Arresting people in Vatican sounds pretty unusual, but it has just happened. Would you say that those arrest and events related to them may have some impact on the ongoing processes in the Curia under Pope Francis or not, and why? Read few comments.
James Weiss, Associate Professor of History, Theology Department, Boston College
Yes, this will have an impact on the Curia, but only if Pope Francis exercises more robust control and direction of it.
First, it is not clear who ordered the arrests. In fact, it appears that Pope Francis was unaware that they would be carried out. So it is possible that some person or group in the Curia made these arrests in order to embarrass the Pope. Or perhaps some person or group sympathetic to the Pope thought this was in his best interest. We may not know but we should try to find out.
Second, it is very clear that the corruption and mismanagement of the Curia, carried out under the closest advisers of Pope Benedict but without his direct involvement, did lead to Pope Benedict’s resignation. It is also clear that Francis finds the Curia full of corruption, intrigue, dishonest, and “spiritual cancer”.
We know who many of Francis’s declared enemies and opponents are — thirteen cardinals signed a letter very critical of him. If Francis does not remove those people from office, and if Francis does not name officials who will follow his desired direction for the Curia and the Church, we can expect this constant internal warfare to continue. This is a shame, because so many people have such high hopes for Francis’s papacy.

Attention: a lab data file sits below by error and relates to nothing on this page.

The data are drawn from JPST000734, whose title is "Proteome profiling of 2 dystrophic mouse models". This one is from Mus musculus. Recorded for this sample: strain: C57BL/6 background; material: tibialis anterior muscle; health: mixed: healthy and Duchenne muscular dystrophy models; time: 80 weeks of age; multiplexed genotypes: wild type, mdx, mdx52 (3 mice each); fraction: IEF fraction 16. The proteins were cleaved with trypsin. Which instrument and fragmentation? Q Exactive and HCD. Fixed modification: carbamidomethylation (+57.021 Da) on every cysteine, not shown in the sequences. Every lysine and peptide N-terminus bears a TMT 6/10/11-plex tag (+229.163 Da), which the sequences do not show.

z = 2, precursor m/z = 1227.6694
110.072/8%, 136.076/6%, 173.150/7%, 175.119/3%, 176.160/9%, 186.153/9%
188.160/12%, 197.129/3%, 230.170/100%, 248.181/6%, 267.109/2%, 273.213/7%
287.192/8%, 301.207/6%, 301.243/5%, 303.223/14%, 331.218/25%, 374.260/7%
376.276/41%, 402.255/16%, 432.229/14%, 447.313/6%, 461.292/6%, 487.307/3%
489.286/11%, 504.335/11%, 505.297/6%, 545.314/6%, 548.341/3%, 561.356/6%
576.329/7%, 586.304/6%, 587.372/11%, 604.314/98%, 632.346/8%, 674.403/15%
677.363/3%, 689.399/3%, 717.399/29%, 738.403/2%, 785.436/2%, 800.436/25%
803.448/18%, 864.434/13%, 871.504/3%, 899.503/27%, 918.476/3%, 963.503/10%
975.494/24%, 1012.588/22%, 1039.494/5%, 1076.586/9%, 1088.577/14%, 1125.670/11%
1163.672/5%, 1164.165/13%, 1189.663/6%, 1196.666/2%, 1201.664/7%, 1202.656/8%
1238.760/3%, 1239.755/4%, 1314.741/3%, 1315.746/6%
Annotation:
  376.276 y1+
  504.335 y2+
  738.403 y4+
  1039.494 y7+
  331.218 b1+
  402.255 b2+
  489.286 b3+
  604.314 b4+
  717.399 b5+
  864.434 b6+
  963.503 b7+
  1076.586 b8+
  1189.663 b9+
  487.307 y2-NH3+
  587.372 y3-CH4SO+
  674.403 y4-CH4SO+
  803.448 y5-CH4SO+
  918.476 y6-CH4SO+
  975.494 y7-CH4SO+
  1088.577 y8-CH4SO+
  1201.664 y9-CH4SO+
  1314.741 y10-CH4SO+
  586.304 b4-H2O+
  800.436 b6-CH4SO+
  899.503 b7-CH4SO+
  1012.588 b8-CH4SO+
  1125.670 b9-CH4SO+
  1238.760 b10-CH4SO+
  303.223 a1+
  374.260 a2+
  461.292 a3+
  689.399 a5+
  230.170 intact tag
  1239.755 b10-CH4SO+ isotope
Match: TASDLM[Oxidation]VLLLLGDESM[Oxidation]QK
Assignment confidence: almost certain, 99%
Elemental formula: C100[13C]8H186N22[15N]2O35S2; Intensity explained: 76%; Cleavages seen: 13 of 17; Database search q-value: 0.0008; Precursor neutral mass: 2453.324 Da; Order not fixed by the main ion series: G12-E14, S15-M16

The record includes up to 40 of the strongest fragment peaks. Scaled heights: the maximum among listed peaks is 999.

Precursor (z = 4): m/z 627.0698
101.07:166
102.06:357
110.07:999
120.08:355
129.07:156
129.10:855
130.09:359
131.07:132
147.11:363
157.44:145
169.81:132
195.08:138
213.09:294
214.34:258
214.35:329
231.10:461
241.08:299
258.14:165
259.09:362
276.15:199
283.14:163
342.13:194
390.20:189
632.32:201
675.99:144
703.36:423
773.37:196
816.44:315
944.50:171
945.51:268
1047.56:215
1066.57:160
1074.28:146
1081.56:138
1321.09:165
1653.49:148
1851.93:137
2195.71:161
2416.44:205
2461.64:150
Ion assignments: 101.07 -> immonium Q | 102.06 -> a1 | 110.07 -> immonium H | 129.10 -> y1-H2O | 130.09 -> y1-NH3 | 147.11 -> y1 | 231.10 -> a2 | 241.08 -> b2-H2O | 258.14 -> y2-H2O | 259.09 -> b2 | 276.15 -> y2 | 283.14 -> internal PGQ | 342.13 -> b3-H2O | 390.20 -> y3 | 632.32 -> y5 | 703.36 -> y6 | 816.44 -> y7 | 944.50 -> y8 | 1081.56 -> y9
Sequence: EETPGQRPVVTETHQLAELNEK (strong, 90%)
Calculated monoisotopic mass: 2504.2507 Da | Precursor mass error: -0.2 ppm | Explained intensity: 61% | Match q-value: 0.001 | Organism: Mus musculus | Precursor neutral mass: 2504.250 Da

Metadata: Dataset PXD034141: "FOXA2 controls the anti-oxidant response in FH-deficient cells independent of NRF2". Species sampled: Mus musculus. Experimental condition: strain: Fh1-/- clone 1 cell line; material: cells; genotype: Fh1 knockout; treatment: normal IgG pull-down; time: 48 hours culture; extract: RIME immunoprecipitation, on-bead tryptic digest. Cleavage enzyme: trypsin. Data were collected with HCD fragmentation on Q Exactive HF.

Steven Avella, Professor of History, Marquette University, Former President of the American Catholic Historical Association
That they were detained is not a surprise to me, given the security protocols that likely took effect after the famous butler incident of the previous papacy. The issue is what these stolen documents contain–and I suspect they are related to the scandals to which the Holy Father has referred–and apologized for in advance. I think we should brace ourselves for some pretty discouraging news–news that might impact the financial affairs of the previous two pontificates–and the reputations of the popes of those times.
In general, one might also observe that there are likely many in the Vatican that are looking to defame Pope Francis and undercut his legitimacy–many say so openly during the recent synod–the level of disrespect tendered to Pope Francis was truly shocking. I don’t know if these two detainees were part of that faction, but the disloyalty and recalcitrance of the Vatican bureaucracy is legendary–they helped slow or dismantle some of the changes of Vatican II after Paul VI. Many of these bureaucrats have lost all sense of their true function in the Church—they think they are in charge. Some are good and capable people. Another possibility is that this particular leak might be an effort to embarrass George Pell, the Australian cardinal who has a very poor reputation in Rome. Pell also is an outspoken opponent of the pope he is supposed to serve (although he would likely protest that he is as loyal as they come.) Wherever Pell is, there is likely to be trouble.
Thomas Worcester, Professor of History, College of the Holy Cross
I think this news of arrests points to the fact that reform of the Vatican bureaucracy is a difficult task that has yet to be carried out. Much of what Pope Benedict handed to Pope Francis remains to be dealt with.
Pope Francis has a great deal on his plate, as one might say. Foreign travels, the follow-up to the synod on the family and related issues…. Is reform of the Roman curia and the Vatican bureaucracy a priority, or do other matters take precedence?
Thomas Reese, Senior Analyst for the National Catholic Reporter
Arresting people in the Vatican is very unusual. They are sending a message that leaking documents will not be tolerated. No one is going to do long jail time, but people will be fired.